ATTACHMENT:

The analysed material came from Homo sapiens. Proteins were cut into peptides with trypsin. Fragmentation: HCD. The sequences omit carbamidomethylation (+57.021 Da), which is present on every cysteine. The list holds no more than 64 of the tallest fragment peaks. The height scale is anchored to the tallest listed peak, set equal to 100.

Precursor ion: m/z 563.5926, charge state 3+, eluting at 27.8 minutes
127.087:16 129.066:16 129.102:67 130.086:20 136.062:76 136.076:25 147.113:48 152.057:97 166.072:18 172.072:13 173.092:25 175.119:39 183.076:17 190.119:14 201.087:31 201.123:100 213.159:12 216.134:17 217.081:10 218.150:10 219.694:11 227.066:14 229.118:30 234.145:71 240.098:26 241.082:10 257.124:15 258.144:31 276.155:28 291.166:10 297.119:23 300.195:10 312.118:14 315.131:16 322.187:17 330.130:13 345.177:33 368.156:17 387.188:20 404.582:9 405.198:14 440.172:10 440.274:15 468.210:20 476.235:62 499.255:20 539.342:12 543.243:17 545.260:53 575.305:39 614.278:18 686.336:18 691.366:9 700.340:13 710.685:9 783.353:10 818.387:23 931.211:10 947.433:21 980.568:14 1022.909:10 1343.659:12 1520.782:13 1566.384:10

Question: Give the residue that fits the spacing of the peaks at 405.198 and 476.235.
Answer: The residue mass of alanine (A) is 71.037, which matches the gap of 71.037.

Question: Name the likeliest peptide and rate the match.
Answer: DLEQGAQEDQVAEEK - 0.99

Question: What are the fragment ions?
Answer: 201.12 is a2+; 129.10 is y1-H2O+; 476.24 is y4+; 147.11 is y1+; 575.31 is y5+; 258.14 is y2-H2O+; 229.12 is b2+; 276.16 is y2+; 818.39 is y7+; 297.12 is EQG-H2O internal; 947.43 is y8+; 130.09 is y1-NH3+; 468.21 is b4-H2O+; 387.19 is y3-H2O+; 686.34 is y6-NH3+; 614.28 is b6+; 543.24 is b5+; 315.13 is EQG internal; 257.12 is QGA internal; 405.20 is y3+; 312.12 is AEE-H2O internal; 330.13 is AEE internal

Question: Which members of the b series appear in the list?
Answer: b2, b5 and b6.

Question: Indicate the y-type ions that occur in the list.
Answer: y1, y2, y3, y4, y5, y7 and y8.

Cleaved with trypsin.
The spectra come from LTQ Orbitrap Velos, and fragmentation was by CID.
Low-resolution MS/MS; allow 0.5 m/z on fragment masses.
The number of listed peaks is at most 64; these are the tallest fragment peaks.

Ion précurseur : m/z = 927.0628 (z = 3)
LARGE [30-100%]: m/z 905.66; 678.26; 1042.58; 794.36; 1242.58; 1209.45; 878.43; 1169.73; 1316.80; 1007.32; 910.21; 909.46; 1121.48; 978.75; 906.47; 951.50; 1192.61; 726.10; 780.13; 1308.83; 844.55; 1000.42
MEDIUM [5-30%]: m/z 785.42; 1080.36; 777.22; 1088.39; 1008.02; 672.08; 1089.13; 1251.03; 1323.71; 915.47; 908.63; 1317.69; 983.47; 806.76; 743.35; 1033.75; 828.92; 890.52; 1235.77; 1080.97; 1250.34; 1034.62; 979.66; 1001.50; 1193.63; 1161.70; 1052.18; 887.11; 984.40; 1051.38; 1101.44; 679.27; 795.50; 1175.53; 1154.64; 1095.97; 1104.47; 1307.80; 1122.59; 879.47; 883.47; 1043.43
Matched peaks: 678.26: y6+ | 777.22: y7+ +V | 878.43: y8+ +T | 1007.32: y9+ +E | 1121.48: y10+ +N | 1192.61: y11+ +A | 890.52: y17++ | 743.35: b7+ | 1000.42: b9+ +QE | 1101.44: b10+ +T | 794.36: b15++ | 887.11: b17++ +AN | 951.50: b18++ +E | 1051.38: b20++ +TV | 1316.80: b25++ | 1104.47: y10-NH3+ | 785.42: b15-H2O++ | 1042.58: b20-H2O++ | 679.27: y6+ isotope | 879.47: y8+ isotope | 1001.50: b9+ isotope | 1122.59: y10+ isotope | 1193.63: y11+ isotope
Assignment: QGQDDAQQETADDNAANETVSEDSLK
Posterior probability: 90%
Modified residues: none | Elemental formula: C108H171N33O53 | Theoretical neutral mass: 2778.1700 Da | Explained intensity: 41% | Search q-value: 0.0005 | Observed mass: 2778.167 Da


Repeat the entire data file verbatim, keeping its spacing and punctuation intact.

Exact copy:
The analysed material came from Homo sapiens. Proteins were cut into peptides with trypsin. Fragmentation: HCD. The sequences omit carbamidomethylation (+57.021 Da), which is present on every cysteine. The list holds no more than 64 of the tallest fragment peaks. The height scale is anchored to the tallest listed peak, set equal to 100.

Precursor ion: m/z 563.5926, charge state 3+, eluting at 27.8 minutes
127.087:16 129.066:16 129.102:67 130.086:20 136.062:76 136.076:25 147.113:48 152.057:97 166.072:18 172.072:13 173.092:25 175.119:39 183.076:17 190.119:14 201.087:31 201.123:100 213.159:12 216.134:17 217.081:10 218.150:10 219.694:11 227.066:14 229.118:30 234.145:71 240.098:26 241.082:10 257.124:15 258.144:31 276.155:28 291.166:10 297.119:23 300.195:10 312.118:14 315.131:16 322.187:17 330.130:13 345.177:33 368.156:17 387.188:20 404.582:9 405.198:14 440.172:10 440.274:15 468.210:20 476.235:62 499.255:20 539.342:12 543.243:17 545.260:53 575.305:39 614.278:18 686.336:18 691.366:9 700.340:13 710.685:9 783.353:10 818.387:23 931.211:10 947.433:21 980.568:14 1022.909:10 1343.659:12 1520.782:13 1566.384:10

Question: Give the residue that fits the spacing of the peaks at 405.198 and 476.235.
Answer: The residue mass of alanine (A) is 71.037, which matches the gap of 71.037.

Question: Name the likeliest peptide and rate the match.
Answer: DLEQGAQEDQVAEEK - 0.99

Question: What are the fragment ions?
Answer: 201.12 is a2+; 129.10 is y1-H2O+; 476.24 is y4+; 147.11 is y1+; 575.31 is y5+; 258.14 is y2-H2O+; 229.12 is b2+; 276.16 is y2+; 818.39 is y7+; 297.12 is EQG-H2O internal; 947.43 is y8+; 130.09 is y1-NH3+; 468.21 is b4-H2O+; 387.19 is y3-H2O+; 686.34 is y6-NH3+; 614.28 is b6+; 543.24 is b5+; 315.13 is EQG internal; 257.12 is QGA internal; 405.20 is y3+; 312.12 is AEE-H2O internal; 330.13 is AEE internal

Question: Which members of the b series appear in the list?
Answer: b2, b5 and b6.

Question: Indicate the y-type ions that occur in the list.
Answer: y1, y2, y3, y4, y5, y7 and y8.

Cleaved with trypsin.
The spectra come from LTQ Orbitrap Velos, and fragmentation was by CID.
Low-resolution MS/MS; allow 0.5 m/z on fragment masses.
The number of listed peaks is at most 64; these are the tallest fragment peaks.

Ion précurseur : m/z = 927.0628 (z = 3)
LARGE [30-100%]: m/z 905.66; 678.26; 1042.58; 794.36; 1242.58; 1209.45; 878.43; 1169.73; 1316.80; 1007.32; 910.21; 909.46; 1121.48; 978.75; 906.47; 951.50; 1192.61; 726.10; 780.13; 1308.83; 844.55; 1000.42
MEDIUM [5-30%]: m/z 785.42; 1080.36; 777.22; 1088.39; 1008.02; 672.08; 1089.13; 1251.03; 1323.71; 915.47; 908.63; 1317.69; 983.47; 806.76; 743.35; 1033.75; 828.92; 890.52; 1235.77; 1080.97; 1250.34; 1034.62; 979.66; 1001.50; 1193.63; 1161.70; 1052.18; 887.11; 984.40; 1051.38; 1101.44; 679.27; 795.50; 1175.53; 1154.64; 1095.97; 1104.47; 1307.80; 1122.59; 879.47; 883.47; 1043.43
Matched peaks: 678.26: y6+ | 777.22: y7+ +V | 878.43: y8+ +T | 1007.32: y9+ +E | 1121.48: y10+ +N | 1192.61: y11+ +A | 890.52: y17++ | 743.35: b7+ | 1000.42: b9+ +QE | 1101.44: b10+ +T | 794.36: b15++ | 887.11: b17++ +AN | 951.50: b18++ +E | 1051.38: b20++ +TV | 1316.80: b25++ | 1104.47: y10-NH3+ | 785.42: b15-H2O++ | 1042.58: b20-H2O++ | 679.27: y6+ isotope | 879.47: y8+ isotope | 1001.50: b9+ isotope | 1122.59: y10+ isotope | 1193.63: y11+ isotope
Assignment: QGQDDAQQETADDNAANETVSEDSLK
Posterior probability: 90%
Modified residues: none | Elemental formula: C108H171N33O53 | Theoretical neutral mass: 2778.1700 Da | Explained intensity: 41% | Search q-value: 0.0005 | Observed mass: 2778.167 Da